By: Connie Kwong
Last Monday, a coalition of health groups including the American Heart Association, Health Access California, California Medial Association, and others filed two cigarette tax initiatives with the California Attorney General’s office. These initiatives seek to raise the cigarette tax from $0.87 to $2 per pack of cigarettes, more than doubling the current tax. Advocates declare that the initiative would generate $1.5 billion in funding for healthcare programs and services, heart and lung disease research, and other programs to prevent tobacco use, cigarette smuggling, and illegal sales. One version applies only to combustible cigarettes, and the other would also include electronic cigarettes. While the coalition will decide later between these two alternatives, the goal is to get a tobacco tax initiative on the November 2016 ballot. Although there are currently similar efforts in the California state senate to achieve similar objectives through the proposed SB 591, these initiatives go further than the legislative process because Californian voters would be able to directly vote on this issue.
While this issue goes much further than the typical discussion of whether or not it’s ethical to tax people for their behavior, it’s necessary to consider why this tax may be limited in what it can accomplish. Numerous studies find that cigarette taxes successfully create an economic disincentive to smoke, but many opponents argue that “sin taxes” unfairly burden poorer populations. Historically, the groups most vulnerable to public health threats are low-income communities, and smoking is a classic example of that. Survey findings on 2010 smoking data find that compared to 18 percent of people at or above the federal poverty level, the smoking rate is 29 percent for people below the poverty level. The difference is further magnified when considering how households with annual incomes over $150,000 have a smoking rate below 8 percent, but the smoking rate in households with income less than $20,000 is more than twice that at nearly 20 percent. It’s also more difficult for the poor to quit smoking because they often cannot afford the same health resources or medical advice that the middle-class or wealthy can take advantage of. Opponents also often point out that if the tax burden of anti-tobacco initiatives falls disproportionately on the poor, this raises concerns that it may fail to raise enough tax revenue for the health programs that many anti-smoking policies seek to fund.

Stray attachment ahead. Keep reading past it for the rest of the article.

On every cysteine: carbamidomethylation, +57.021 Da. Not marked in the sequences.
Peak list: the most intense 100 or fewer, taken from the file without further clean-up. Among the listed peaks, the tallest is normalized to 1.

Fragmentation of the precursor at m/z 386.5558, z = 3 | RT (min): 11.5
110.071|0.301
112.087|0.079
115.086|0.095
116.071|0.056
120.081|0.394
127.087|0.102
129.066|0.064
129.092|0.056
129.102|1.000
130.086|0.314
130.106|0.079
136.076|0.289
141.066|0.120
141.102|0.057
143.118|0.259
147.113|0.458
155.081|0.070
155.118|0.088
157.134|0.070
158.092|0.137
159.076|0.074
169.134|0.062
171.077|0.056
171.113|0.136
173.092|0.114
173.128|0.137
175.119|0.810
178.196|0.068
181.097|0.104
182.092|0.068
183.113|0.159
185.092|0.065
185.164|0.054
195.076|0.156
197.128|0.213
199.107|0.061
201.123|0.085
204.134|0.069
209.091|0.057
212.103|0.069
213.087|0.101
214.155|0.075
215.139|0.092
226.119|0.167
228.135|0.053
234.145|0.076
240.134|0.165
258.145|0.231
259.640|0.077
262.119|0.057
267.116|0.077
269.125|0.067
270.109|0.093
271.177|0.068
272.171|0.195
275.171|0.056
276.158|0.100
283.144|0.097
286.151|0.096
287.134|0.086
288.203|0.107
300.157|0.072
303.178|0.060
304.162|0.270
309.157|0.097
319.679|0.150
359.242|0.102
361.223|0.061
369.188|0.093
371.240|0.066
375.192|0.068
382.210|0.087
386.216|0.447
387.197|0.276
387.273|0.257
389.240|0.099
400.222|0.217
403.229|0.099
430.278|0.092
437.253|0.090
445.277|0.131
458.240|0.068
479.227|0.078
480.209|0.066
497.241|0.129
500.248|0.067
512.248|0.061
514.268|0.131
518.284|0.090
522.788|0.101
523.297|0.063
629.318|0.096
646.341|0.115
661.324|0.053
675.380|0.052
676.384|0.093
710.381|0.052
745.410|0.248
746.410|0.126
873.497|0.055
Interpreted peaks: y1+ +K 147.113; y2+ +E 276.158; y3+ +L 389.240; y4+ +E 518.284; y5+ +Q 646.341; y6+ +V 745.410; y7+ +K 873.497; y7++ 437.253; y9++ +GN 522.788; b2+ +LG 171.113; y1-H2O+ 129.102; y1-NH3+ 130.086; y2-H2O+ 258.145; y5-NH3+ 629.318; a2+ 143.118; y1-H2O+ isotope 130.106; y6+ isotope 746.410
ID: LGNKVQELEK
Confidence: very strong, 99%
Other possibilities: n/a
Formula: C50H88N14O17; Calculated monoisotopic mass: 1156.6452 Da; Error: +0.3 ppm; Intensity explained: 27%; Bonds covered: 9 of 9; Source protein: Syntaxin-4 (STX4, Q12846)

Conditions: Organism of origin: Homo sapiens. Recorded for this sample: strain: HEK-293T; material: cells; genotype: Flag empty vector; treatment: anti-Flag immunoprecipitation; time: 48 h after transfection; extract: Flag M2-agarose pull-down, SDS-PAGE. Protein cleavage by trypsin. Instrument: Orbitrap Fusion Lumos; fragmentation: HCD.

What’s missing from those arguments is that the same low-income populations who are susceptible to high smoking rates are also susceptible to high rates of smoking-related illness like cancer and heart disease. This translates to high medical costs that burden the state’s public health care system, and that alone is an expensive program that costs all California taxpayers, smokers and non-smokers alike. The American Lung Association finds that in California, the annual economic cost of smoking is a whopping $18,135,550,000.
Additionally, given that tobacco taxes are regressive taxes, meaning that they take a larger percentage of income from low-income groups than high-income groups, raising them can effectively discourage those groups from smoking because it will become more difficult to afford the habit. Moreover, the positive spillover effects also go beyond just individual health. A study published in the Journal of Human Resources finds that in four states with large cigarette tax hikes, there was a corresponding decrease in smoking participation of pregnant women, reducing the likelihood of babies born with low birth-weights.
The income disparity trend among smokers versus non-smokers also has geographical implications. For instance, Marin County, one of the wealthiest counties in the state, has the lowest smoking rate at just over 7 percent. In contrast, Tehama County is one of the poorest and has the highest smoking rate at almost 23 percent. While statewide taxation efforts are a vital first step to effective anti-smoking policy, the success of these policies is ultimately contingent on city and county government efforts to target the unique balance of socioeconomic and public health problems they respectively face.
Altogether, it is essentially undisputed that smoking and other forms of tobacco use pose great threats to personal and public health. Therefore, anti-smoking policy is about well-designed policy that can indeed contribute to a healthier society, just as public health infrastructure and policies like sewage and mandatory vaccination have. But whether this issue is left to Californian voters in November 2016, or the state legislature successfully passes SB 591 before that, it’s necessary to remember that public health is hardly an issue that can only be resolved at the state level.